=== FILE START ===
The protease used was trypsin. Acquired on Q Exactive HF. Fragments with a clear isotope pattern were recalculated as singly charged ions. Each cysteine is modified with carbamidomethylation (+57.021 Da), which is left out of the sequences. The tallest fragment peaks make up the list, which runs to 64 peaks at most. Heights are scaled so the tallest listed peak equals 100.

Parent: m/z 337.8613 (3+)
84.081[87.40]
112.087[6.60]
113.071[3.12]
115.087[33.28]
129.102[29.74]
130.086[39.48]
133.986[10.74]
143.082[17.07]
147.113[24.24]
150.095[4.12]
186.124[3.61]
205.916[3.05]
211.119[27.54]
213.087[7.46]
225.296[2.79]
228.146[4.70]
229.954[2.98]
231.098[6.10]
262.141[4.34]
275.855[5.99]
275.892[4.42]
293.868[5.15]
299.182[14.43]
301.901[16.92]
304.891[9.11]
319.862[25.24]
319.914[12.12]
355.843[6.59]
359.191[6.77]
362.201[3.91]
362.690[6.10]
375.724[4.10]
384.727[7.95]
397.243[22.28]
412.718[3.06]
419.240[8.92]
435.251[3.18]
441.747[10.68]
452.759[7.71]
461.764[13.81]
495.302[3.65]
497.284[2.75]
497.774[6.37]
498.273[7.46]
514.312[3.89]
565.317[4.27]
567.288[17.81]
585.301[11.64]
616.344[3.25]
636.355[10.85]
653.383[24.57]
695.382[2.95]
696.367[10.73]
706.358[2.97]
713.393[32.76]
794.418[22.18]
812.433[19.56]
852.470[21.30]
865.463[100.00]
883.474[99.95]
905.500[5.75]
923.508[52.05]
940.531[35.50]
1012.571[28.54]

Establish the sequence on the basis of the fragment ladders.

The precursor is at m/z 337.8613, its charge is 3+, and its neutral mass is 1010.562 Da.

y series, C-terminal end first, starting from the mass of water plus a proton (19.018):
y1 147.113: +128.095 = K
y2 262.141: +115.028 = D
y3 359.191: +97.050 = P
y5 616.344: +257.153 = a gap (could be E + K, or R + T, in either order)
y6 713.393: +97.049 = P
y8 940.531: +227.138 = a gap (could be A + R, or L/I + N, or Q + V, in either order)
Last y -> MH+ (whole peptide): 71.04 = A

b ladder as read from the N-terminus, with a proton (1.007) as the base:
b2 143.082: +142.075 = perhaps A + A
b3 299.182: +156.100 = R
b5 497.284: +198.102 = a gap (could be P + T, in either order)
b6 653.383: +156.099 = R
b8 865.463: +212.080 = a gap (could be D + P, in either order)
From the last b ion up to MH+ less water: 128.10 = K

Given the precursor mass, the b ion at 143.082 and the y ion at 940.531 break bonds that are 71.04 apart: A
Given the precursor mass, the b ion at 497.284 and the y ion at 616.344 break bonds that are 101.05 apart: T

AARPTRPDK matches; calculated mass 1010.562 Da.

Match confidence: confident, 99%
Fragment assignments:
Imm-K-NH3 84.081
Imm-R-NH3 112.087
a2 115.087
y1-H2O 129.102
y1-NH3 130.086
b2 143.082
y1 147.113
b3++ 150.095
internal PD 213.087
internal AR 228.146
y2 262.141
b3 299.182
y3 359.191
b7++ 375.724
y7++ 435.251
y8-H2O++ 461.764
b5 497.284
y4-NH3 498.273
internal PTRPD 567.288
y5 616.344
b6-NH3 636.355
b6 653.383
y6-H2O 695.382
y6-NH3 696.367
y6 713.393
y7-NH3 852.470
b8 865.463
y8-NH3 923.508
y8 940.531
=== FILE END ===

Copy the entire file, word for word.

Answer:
The protease used was trypsin. Acquired on Q Exactive HF. Fragments with a clear isotope pattern were recalculated as singly charged ions. Each cysteine is modified with carbamidomethylation (+57.021 Da), which is left out of the sequences. The tallest fragment peaks make up the list, which runs to 64 peaks at most. Heights are scaled so the tallest listed peak equals 100.

Parent: m/z 337.8613 (3+)
84.081[87.40]
112.087[6.60]
113.071[3.12]
115.087[33.28]
129.102[29.74]
130.086[39.48]
133.986[10.74]
143.082[17.07]
147.113[24.24]
150.095[4.12]
186.124[3.61]
205.916[3.05]
211.119[27.54]
213.087[7.46]
225.296[2.79]
228.146[4.70]
229.954[2.98]
231.098[6.10]
262.141[4.34]
275.855[5.99]
275.892[4.42]
293.868[5.15]
299.182[14.43]
301.901[16.92]
304.891[9.11]
319.862[25.24]
319.914[12.12]
355.843[6.59]
359.191[6.77]
362.201[3.91]
362.690[6.10]
375.724[4.10]
384.727[7.95]
397.243[22.28]
412.718[3.06]
419.240[8.92]
435.251[3.18]
441.747[10.68]
452.759[7.71]
461.764[13.81]
495.302[3.65]
497.284[2.75]
497.774[6.37]
498.273[7.46]
514.312[3.89]
565.317[4.27]
567.288[17.81]
585.301[11.64]
616.344[3.25]
636.355[10.85]
653.383[24.57]
695.382[2.95]
696.367[10.73]
706.358[2.97]
713.393[32.76]
794.418[22.18]
812.433[19.56]
852.470[21.30]
865.463[100.00]
883.474[99.95]
905.500[5.75]
923.508[52.05]
940.531[35.50]
1012.571[28.54]

Establish the sequence on the basis of the fragment ladders.

The precursor is at m/z 337.8613, its charge is 3+, and its neutral mass is 1010.562 Da.

y series, C-terminal end first, starting from the mass of water plus a proton (19.018):
y1 147.113: +128.095 = K
y2 262.141: +115.028 = D
y3 359.191: +97.050 = P
y5 616.344: +257.153 = a gap (could be E + K, or R + T, in either order)
y6 713.393: +97.049 = P
y8 940.531: +227.138 = a gap (could be A + R, or L/I + N, or Q + V, in either order)
Last y -> MH+ (whole peptide): 71.04 = A

b ladder as read from the N-terminus, with a proton (1.007) as the base:
b2 143.082: +142.075 = perhaps A + A
b3 299.182: +156.100 = R
b5 497.284: +198.102 = a gap (could be P + T, in either order)
b6 653.383: +156.099 = R
b8 865.463: +212.080 = a gap (could be D + P, in either order)
From the last b ion up to MH+ less water: 128.10 = K

Given the precursor mass, the b ion at 143.082 and the y ion at 940.531 break bonds that are 71.04 apart: A
Given the precursor mass, the b ion at 497.284 and the y ion at 616.344 break bonds that are 101.05 apart: T

AARPTRPDK matches; calculated mass 1010.562 Da.

Match confidence: confident, 99%
Fragment assignments:
Imm-K-NH3 84.081
Imm-R-NH3 112.087
a2 115.087
y1-H2O 129.102
y1-NH3 130.086
b2 143.082
y1 147.113
b3++ 150.095
internal PD 213.087
internal AR 228.146
y2 262.141
b3 299.182
y3 359.191
b7++ 375.724
y7++ 435.251
y8-H2O++ 461.764
b5 497.284
y4-NH3 498.273
internal PTRPD 567.288
y5 616.344
b6-NH3 636.355
b6 653.383
y6-H2O 695.382
y6-NH3 696.367
y6 713.393
y7-NH3 852.470
b8 865.463
y8-NH3 923.508
y8 940.531